About Alice Cooper

Alice Cooper was an American rock band formed in Phoenix, Arizona in 1964. The band consisted of lead singer Vince Furnier , Glen Buxton , Michael Bruce , Dennis Dunaway , and Neal Smith . Furnier legally changed his name to Alice Cooper and has had a solo career under that name since the band became inactive in 1975. The band was notorious for their elaborate, theatrical shock rock stage shows. In 2011, the original Alice Cooper band was inducted into the Rock and Roll Hall of Fame.


After several years of little success, the Alice Cooper band rose to fame in 1971 with the hit single "I'm Eighteen" and the album Love It to Death. Success continued with the popular single "School's Out" and the album of the same name in 1972. The band peaked in popularity in 1973 with their next album Billion Dollar Babies and its tour, which broke box-office records previously held by The Rolling Stones.


The band consisted of former members of the garage rock band the Spiders, formed in Phoenix in 1964 with three of the eventual five Alice Cooper members , who were classmates in high school. Michael Bruce and Neal Smith joined in 1966 and 1967, respectively. They created everything as a group and wrote virtually the lion's share of what was to become the classic Alice Cooper canon.


The band officially relocated to Los Angeles in 1967, having traveled there frequently for shows, and were briefly renamed Nazz. In 1968, the band learned that Todd Rundgren also had a band called Nazz, and found themselves in need of another name. The legend is that the name "Alice Cooper" came from a session with a Ouija board and was the name of a 17th century witch. However, Furnier described the incident with the ouija board as "just pure urban legend...but it was a great story." Furnier stated the name was chosen simply as a gimmick, because it sounded innocuous and wholesome, in humorous contrast to the band's image and music.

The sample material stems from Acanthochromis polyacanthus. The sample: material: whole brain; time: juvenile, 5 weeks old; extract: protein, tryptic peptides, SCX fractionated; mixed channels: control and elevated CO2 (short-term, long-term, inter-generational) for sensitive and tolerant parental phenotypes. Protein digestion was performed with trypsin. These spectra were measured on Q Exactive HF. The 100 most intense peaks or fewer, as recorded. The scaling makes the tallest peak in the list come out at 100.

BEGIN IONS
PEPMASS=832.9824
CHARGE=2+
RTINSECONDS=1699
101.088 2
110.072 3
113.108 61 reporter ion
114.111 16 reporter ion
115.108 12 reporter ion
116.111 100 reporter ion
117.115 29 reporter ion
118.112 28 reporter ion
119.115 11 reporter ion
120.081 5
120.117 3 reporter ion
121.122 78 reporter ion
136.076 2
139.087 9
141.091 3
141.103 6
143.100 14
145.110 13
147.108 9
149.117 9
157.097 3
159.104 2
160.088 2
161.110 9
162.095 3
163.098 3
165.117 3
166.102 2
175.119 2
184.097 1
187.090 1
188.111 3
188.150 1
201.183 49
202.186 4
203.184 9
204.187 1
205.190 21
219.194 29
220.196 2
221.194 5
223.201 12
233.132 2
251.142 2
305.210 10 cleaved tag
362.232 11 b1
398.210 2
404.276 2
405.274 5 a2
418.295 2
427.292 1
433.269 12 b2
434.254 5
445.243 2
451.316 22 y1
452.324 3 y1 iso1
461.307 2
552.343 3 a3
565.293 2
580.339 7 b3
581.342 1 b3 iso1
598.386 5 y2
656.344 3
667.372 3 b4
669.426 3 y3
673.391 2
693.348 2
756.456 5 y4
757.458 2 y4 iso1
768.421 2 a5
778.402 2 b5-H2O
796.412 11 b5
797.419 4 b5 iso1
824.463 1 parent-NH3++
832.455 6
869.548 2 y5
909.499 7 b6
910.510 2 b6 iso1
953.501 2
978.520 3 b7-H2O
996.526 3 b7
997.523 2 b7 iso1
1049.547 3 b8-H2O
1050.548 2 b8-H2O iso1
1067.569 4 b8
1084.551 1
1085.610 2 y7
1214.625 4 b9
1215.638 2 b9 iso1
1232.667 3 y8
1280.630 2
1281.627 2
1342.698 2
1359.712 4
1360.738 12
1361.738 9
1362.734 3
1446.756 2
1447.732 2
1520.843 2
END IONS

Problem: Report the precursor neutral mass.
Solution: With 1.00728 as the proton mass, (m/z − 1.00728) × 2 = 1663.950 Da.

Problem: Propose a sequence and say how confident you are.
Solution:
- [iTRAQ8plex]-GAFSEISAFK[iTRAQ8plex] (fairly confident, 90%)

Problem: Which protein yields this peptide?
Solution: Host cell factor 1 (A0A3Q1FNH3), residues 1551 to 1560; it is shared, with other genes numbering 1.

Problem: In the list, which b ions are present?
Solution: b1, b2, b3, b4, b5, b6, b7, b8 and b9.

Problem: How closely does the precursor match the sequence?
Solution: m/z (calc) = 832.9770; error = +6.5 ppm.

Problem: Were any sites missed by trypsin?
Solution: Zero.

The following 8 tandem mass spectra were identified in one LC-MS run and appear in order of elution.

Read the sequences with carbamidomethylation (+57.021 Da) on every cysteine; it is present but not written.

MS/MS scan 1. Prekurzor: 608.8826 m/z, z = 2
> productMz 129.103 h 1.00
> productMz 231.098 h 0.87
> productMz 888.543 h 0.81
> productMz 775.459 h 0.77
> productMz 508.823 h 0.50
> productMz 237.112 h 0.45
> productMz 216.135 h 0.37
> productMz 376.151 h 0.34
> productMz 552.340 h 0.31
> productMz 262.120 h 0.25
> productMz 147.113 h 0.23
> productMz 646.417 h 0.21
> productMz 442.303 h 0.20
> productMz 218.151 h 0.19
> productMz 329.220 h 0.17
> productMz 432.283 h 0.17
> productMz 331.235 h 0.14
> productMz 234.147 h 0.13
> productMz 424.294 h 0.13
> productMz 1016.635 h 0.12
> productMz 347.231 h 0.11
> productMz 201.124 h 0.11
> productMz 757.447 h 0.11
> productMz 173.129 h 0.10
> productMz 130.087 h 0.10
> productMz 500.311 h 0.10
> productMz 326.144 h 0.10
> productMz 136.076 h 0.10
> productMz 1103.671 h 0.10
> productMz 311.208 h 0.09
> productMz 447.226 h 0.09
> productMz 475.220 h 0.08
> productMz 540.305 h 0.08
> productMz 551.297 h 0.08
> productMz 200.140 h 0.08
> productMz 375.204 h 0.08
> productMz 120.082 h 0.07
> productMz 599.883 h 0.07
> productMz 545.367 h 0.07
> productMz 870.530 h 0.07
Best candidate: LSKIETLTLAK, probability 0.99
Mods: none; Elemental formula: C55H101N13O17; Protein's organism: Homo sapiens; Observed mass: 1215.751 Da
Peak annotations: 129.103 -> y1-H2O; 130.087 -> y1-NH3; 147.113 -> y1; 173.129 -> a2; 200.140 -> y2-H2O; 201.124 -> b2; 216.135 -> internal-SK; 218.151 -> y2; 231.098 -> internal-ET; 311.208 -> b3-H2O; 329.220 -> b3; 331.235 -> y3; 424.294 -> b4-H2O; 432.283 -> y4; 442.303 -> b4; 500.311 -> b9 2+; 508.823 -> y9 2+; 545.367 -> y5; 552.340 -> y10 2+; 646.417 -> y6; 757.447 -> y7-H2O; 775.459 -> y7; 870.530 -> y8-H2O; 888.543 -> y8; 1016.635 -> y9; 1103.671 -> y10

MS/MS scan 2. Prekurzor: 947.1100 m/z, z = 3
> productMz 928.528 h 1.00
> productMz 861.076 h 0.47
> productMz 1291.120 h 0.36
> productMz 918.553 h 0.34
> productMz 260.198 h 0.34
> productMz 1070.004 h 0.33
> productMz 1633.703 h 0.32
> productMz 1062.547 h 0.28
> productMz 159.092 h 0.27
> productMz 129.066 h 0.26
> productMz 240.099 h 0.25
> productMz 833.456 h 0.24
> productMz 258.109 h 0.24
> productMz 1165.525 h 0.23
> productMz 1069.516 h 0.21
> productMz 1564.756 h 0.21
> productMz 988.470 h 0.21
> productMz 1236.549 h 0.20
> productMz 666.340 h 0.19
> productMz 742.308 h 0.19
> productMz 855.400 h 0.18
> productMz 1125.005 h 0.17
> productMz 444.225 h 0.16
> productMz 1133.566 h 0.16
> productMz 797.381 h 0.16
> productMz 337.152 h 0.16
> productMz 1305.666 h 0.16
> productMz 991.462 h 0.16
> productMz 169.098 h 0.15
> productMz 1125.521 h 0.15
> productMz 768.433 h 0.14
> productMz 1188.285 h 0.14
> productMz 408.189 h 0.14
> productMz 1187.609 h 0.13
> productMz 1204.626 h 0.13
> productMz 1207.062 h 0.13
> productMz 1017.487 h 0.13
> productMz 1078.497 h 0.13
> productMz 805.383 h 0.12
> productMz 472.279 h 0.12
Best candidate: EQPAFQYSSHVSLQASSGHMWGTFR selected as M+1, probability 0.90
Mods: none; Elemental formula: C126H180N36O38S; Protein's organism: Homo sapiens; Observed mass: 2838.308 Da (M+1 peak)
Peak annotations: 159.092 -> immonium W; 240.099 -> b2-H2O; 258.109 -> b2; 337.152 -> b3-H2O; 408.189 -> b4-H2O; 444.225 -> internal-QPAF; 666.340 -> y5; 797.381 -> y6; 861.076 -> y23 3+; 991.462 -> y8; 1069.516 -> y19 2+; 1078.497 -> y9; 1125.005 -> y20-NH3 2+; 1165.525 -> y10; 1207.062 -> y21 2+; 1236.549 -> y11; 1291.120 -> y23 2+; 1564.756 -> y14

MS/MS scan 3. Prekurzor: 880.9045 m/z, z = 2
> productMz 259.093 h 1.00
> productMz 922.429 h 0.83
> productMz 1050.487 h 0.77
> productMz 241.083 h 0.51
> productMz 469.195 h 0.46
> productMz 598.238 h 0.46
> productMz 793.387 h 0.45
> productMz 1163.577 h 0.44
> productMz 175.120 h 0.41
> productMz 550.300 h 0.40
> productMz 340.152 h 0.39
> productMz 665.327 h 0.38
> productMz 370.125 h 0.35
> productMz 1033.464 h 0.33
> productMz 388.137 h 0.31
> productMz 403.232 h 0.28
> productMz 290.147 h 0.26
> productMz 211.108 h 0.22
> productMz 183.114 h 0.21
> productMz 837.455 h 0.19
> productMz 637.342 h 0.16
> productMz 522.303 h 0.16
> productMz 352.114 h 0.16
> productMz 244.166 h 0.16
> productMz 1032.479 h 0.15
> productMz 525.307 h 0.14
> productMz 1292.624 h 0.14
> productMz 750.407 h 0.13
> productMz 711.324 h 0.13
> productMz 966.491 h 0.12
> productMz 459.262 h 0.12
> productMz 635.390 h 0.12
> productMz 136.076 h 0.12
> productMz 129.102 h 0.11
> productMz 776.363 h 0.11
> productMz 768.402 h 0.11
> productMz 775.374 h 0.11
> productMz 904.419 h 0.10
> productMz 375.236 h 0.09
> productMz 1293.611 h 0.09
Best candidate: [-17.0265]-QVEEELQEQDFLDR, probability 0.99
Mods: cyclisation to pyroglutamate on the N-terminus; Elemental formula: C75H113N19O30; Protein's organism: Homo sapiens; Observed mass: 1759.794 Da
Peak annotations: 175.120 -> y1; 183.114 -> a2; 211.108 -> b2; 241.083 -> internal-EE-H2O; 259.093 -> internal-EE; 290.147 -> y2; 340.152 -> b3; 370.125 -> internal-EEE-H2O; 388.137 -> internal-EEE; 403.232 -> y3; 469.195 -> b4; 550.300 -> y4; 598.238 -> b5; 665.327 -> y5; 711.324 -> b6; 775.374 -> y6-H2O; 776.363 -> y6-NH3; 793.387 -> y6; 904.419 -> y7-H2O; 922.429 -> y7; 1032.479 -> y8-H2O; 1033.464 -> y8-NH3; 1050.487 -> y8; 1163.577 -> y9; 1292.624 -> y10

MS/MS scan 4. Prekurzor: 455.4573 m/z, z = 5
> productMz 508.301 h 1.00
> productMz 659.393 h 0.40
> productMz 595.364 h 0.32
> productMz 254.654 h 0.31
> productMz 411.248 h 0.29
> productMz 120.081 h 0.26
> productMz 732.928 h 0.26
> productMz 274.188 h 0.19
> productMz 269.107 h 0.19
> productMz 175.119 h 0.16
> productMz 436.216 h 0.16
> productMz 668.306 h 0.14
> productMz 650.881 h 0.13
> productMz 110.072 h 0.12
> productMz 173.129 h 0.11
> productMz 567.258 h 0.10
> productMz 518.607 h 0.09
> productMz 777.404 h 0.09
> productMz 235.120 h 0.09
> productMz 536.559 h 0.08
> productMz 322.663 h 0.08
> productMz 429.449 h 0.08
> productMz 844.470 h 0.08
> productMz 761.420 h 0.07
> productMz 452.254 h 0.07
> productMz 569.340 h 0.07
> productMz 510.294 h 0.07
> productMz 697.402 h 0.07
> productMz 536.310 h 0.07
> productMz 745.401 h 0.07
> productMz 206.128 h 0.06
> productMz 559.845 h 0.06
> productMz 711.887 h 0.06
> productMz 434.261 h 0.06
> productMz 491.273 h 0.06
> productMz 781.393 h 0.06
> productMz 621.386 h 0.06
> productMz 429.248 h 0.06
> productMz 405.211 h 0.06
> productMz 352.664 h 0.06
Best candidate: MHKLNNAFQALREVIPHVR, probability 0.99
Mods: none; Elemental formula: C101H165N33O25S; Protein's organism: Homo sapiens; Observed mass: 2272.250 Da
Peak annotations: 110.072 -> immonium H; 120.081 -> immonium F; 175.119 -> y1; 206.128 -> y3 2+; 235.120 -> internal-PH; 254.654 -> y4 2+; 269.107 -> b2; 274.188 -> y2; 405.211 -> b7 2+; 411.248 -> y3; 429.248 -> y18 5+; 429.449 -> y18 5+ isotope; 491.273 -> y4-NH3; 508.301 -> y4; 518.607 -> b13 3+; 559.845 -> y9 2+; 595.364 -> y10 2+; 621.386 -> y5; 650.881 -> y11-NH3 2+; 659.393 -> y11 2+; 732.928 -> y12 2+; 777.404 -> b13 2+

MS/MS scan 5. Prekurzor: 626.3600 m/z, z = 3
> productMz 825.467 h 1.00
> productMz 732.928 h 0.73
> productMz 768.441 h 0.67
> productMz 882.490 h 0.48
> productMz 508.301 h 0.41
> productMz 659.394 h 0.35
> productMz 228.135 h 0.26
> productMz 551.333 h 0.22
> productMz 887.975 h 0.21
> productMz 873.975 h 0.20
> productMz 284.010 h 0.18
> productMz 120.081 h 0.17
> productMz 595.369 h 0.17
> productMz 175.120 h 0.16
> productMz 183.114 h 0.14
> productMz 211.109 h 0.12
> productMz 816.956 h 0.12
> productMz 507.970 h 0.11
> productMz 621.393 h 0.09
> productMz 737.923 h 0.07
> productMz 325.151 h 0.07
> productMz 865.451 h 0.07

After a 1968 gig at the Cheetah club in Venice, California, where most of the club's patrons left after hearing the band play just ten minutes, they were approached by music manager Shep Gordon, who saw the band's negative impact that night as a force that could be turned in a more productive direction. Shep arranged an audition for the band with renowned musical artist and record producer Frank Zappa, who was looking to sign bizarre music acts to his new record label, Straight Records. Zappa told them to come to his house "at 7 o'clock" for an audition. The band mistakenly assumed he meant 7 o'clock in the morning. Being woken up by a band willing to play that particular brand of music at seven in the morning impressed Zappa enough for him to sign them to a three-album deal. "Frank was the only one who stuck out his neck for us, for me," recalled Alice himself. "He was the one who said, 'Here's a band that everybody in the business is laughing at – I like 'em.' … He was the outcast in L.A. and so were we." The first three Alice Cooper albums were released on Zappa's Straight label.


Another Zappa-signed act, the all-female GTOs, were encouraged to dress up the Alice Cooper band members in women's clothing and heavy makeup, and played a major role in developing the band's early onstage look.


The band was the subject of media criticism after Furnier threw a live chicken into the audience during the 1969 Toronto Rock 'n' Roll Revival Festival. The audience ripped the chicken to shreds. In 1970, the band appeared on a Warner Bros sampler album, Zapped, featuring acts produced by Zappa.


This article uses material from the Wikipedia article "Alice Cooper", which is released under the Creative Commons Attribution-Share-Alike License 3.0.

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